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Kovacevic: Old? Slow? Not Steelers' problem

Chaz Palla | Tribune Review
The Steelers' Ryan Mundy and Troy Polamalu can't catch Broncos reciever Demaryius Thomas at Sports Authority Field at Mile High Sept. 9, 2012.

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By Dejan Kovacevic
Tuesday, Sept. 11, 2012, 11:22 p.m.
 

One learns in life it isn't all that bright to argue with 285-pound, thickly bearded, mountain-bred defensive ends. So I happily accept Brett Keisel's word when he spoke the following late Sunday night in Denver: “We feel like we're a better defense than that.”

He's correct, of course.

It just might be that, by the time the Steelers march off Heinz Field this weekend, they'll have mauled Mark Sanchez and the Jets, and the opening 31-19 loss will be as distant a memory as Rex Ryan's former waistline.

It just might be, as Keisel added, “a matter of rectifying a few things.”

But let's first rectify one description of the defense that shouldn't be in the discussion.

OLD and SLOW.

It started with Warren Sapp's jab a year ago, and it's carried all the way into the predictable outcry this week. Someone on the Web or a talk show brings up the defense, and it's a matter of seconds before it pops up anew.

OLD and SLOW.

It's lazy analysis, to be kind, especially as it relates to Sunday.

Let me ask this: Who was the Steelers' best player?

Answer: It was, by an almost shameful margin, 32-year-old Larry Foote. He had eight tackles, a sack, two hurries of Peyton Manning, a forced fumble, a pass defended, and probably helped little old ladies cross the street outside the stadium.

Fellow inside linebacker Lawrence Timmons?

Five tackles and ... well, he did make it onto the active roster.

Timmons is 26, and he's YOUNG and FAST, though you wouldn't know the latter from how easily the surgically rebuilt Manning sprinted away from him on that late scramble.

The linemen and outside backers totaled only five hurries on Manning. But again, that had little to do with OLD or SLOW.

Tomlin rotated his linemen liberally, giving extensive time to Cam Heyward, 23, and Steve McLendon, 26, in part to combat the thin air. And of the outside backers, LaMarr Woodley, 27, had no sacks or hurries, and Chris Carter, 23, who's VERY YOUNG and VERY FAST, was buried all night by Denver tight end Joel Dreessen.

The biggest factor, actually, was that Manning was brilliant in picking up blitzes and quick in moving the ball. But that would have been the case if the Steelers had gone with ALL ROOKIES who could ALL RUN LIKE USAIN BOLT.

Which takes us to the secondary, maybe the most maligned with that OLD and SLOW label.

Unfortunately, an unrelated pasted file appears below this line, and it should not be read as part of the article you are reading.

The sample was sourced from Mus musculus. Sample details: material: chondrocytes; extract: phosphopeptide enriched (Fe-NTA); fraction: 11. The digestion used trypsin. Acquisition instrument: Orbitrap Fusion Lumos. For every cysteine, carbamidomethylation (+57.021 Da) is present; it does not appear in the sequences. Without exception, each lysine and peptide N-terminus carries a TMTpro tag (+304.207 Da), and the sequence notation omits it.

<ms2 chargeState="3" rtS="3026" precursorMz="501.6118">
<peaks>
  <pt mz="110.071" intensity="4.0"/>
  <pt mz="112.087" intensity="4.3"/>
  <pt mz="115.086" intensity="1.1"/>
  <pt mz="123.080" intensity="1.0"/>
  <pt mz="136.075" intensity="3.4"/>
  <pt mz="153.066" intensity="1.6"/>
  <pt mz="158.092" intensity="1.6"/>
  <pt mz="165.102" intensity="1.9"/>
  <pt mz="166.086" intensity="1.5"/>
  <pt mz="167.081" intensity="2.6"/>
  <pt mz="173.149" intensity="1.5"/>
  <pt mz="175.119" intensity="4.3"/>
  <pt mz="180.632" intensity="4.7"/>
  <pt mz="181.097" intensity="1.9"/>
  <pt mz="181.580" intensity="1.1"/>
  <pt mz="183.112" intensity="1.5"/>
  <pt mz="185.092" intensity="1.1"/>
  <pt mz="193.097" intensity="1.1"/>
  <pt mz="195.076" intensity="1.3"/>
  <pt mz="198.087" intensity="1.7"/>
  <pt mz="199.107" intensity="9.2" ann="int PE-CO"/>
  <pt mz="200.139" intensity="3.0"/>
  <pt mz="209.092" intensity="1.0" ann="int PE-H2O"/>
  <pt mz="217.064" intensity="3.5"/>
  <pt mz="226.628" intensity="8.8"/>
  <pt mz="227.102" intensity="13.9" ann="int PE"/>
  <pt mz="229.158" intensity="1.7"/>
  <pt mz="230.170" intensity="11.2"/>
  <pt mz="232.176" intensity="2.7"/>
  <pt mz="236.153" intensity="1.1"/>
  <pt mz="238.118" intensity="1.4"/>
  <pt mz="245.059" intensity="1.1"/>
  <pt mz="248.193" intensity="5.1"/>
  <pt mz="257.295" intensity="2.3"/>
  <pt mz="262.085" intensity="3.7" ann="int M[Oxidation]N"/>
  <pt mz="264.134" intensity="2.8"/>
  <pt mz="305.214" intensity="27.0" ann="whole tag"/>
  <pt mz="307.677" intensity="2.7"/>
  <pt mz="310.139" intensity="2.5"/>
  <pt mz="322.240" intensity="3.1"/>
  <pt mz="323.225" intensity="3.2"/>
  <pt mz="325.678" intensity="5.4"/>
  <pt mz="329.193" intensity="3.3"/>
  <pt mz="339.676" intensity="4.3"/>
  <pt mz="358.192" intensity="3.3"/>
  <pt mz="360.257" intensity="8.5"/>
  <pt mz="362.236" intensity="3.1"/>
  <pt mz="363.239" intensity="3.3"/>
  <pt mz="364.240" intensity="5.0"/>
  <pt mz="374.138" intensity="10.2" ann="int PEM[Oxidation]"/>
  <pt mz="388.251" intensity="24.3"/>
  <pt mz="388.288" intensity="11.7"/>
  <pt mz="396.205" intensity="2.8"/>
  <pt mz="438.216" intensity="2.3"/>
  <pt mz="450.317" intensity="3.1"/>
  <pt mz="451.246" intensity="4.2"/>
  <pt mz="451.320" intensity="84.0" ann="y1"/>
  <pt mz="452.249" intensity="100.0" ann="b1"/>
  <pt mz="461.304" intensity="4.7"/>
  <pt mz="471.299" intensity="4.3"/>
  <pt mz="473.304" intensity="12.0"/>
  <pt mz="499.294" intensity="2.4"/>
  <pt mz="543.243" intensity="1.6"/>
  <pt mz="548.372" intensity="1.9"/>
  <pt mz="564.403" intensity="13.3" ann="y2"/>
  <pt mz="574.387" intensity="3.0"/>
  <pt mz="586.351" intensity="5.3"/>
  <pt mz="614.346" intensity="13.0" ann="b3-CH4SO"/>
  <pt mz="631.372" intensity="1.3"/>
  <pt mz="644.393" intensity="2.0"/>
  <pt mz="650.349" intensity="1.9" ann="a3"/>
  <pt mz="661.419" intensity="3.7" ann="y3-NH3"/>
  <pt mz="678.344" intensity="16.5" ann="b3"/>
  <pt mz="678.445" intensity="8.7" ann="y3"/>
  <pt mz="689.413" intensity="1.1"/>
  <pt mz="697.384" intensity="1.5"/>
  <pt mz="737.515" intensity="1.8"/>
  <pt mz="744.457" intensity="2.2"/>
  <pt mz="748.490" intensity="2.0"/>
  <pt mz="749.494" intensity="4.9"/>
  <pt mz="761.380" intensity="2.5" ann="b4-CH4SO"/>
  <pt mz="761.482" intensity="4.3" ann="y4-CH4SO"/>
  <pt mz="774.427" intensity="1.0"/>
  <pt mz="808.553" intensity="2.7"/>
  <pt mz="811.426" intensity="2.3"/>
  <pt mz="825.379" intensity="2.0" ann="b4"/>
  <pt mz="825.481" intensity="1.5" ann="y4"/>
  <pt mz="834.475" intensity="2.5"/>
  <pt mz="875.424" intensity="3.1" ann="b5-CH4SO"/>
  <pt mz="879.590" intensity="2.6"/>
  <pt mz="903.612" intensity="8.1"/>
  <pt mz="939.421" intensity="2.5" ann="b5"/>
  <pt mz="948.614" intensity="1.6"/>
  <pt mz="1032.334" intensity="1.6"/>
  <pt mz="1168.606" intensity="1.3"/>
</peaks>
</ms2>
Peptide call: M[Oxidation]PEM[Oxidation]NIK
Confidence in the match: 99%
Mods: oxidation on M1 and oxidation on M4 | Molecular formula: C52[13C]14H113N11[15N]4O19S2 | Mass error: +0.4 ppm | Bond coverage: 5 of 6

Manning's most frequent victim was Keenan Lewis, 26, who allowed Eric Decker five catches. It was no way to make anyone forget William Gay, 27, whose offseason exit via free agency always should have raised more red flags than it did.

That was a case of OLD being better than NEW.

Ryan Mundy, 27, filled the spot of Ryan Clark, 32, for the game.

Ike Taylor, 32, was torched again by Demaryius Thomas, but he shuts down pretty much everyone else, YOUNG or OLD.

And Troy Polamalu?

Well, let's face it: When people talk OLD and SLOW, aren't they really talking about Troy?

Sorry, I'm not there yet.

Sure, Polamalu isn't hitting the highlights anymore. You've seen a lot more Clark Kent than Superman for a couple years now, especially when hurt. Tomlin revealed Tuesday that Polamalu has a strained calf.

Still, look at his big gaffe in Denver -- he went underneath a block that led to Thomas' 71-yard touchdown -- and it was mental. An OLD player is better equipped to make that play, even if he's now SLOWER.

“I should have made a better decision,” Polamalu said.

Or he could have had help. Mundy got blown up, too. Maybe Clark wouldn't have been. Never underestimate what Clark's stability means to Polamalu.

Look, I'm not going to sugarcoat this. The defense was lousy. Three 80-yard touchdown drives in a row is embarrassing.

But let's set aside the memes and consider real solutions Tomlin and Dick LeBeau should find for the Jets: If James Harrison isn't ready, sit Carter for Jason Worilds, who put the only hard hit on Manning. Get help for Lewis, too, or drop him for Cortez Allen. And let's see more of Heyward and McLendon.

The coaches should look in the mirror, too.

Manning outsmarts most opponents, but there had to be an extra sting in hearing Denver receiver Brandon Stokley say of the Steelers' late defensive collapse: “I think they pretty much did the same thing all game.”

Hey, maybe it's the strategies and adjustments that are OLD and SLOW.

Dejan Kovacevic is a staff writer for Trib Total Media. He can be reached at dkovacevic@tribweb.com.

 

 
 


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